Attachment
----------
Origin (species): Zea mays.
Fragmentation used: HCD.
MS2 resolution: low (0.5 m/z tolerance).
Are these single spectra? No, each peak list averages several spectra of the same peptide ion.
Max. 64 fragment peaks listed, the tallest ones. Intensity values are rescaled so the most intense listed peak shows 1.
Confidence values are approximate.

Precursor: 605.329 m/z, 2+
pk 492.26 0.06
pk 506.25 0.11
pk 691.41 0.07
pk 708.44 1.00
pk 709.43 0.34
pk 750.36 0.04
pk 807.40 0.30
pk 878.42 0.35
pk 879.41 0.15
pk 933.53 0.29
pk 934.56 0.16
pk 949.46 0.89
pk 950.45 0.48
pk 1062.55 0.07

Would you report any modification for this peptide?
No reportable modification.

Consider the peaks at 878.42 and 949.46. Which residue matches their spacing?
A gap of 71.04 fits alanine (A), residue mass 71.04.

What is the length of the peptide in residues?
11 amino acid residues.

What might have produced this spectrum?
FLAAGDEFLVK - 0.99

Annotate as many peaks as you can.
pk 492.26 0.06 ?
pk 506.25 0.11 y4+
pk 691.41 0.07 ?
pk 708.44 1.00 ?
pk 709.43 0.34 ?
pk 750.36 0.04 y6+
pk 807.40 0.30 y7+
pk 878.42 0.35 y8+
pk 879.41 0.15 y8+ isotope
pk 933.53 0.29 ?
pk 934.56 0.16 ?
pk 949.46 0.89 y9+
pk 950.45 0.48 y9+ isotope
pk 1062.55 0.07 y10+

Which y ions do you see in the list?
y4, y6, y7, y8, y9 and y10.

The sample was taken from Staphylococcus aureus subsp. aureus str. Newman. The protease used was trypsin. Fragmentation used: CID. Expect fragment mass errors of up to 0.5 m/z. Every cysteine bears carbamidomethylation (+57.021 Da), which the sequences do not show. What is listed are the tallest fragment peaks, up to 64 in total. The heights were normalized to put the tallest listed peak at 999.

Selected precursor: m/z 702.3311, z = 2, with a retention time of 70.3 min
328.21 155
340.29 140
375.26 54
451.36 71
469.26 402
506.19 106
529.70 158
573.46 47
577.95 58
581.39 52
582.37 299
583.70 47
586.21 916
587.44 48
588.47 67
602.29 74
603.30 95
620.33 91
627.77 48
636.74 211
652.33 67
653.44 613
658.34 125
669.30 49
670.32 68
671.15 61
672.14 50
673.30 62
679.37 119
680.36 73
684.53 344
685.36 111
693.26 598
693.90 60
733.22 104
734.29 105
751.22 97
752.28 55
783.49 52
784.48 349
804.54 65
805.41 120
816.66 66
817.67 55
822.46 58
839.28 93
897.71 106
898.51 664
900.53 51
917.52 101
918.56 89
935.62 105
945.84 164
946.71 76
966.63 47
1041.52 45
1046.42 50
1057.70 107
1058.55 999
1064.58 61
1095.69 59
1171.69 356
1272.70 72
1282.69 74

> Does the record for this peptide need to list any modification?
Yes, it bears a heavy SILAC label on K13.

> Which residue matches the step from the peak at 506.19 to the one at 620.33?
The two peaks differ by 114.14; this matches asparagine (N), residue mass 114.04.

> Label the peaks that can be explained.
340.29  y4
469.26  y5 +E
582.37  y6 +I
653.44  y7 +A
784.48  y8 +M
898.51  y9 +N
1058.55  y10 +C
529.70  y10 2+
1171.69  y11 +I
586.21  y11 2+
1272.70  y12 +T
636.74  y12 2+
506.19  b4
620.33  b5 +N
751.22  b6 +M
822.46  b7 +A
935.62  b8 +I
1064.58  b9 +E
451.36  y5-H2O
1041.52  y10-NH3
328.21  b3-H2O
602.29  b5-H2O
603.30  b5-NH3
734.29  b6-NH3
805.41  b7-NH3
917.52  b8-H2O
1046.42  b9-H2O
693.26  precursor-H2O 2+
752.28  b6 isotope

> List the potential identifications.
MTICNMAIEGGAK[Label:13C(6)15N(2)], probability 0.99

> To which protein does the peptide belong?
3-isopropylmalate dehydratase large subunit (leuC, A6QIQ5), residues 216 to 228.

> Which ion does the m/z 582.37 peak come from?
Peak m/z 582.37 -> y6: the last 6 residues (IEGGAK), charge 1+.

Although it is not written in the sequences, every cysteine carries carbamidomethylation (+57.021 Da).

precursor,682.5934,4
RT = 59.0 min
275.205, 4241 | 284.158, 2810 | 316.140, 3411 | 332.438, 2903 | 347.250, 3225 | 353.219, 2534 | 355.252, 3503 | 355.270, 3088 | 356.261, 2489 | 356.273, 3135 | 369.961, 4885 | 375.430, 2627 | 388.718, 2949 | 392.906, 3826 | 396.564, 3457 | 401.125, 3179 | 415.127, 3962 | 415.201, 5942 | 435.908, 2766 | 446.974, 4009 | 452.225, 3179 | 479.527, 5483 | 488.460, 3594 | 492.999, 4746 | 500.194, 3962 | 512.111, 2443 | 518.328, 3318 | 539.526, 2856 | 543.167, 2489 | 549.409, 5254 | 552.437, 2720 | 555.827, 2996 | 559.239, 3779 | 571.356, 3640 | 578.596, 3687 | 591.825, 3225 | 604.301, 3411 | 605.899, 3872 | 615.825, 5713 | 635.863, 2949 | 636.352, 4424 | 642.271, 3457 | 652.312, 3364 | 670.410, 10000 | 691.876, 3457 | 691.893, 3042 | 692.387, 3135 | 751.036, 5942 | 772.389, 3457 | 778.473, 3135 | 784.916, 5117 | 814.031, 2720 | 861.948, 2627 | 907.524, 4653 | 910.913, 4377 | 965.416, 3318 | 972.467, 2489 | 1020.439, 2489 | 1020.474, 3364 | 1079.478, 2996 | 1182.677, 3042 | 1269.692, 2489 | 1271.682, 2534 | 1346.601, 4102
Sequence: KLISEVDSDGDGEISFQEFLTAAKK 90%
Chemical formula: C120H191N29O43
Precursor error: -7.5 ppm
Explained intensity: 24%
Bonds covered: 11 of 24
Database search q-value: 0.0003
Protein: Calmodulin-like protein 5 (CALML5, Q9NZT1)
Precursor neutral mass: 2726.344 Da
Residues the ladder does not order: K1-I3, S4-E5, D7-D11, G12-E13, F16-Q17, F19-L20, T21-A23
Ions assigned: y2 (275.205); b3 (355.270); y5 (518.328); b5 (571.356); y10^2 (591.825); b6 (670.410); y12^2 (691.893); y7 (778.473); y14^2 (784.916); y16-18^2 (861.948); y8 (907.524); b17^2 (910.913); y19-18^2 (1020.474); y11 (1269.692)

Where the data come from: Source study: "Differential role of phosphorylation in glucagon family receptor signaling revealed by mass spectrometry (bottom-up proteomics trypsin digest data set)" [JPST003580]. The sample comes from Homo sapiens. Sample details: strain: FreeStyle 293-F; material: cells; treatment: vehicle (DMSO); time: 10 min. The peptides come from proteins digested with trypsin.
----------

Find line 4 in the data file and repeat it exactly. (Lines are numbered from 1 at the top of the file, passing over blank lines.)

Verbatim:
Are these single spectra? No, each peak list averages several spectra of the same peptide ion.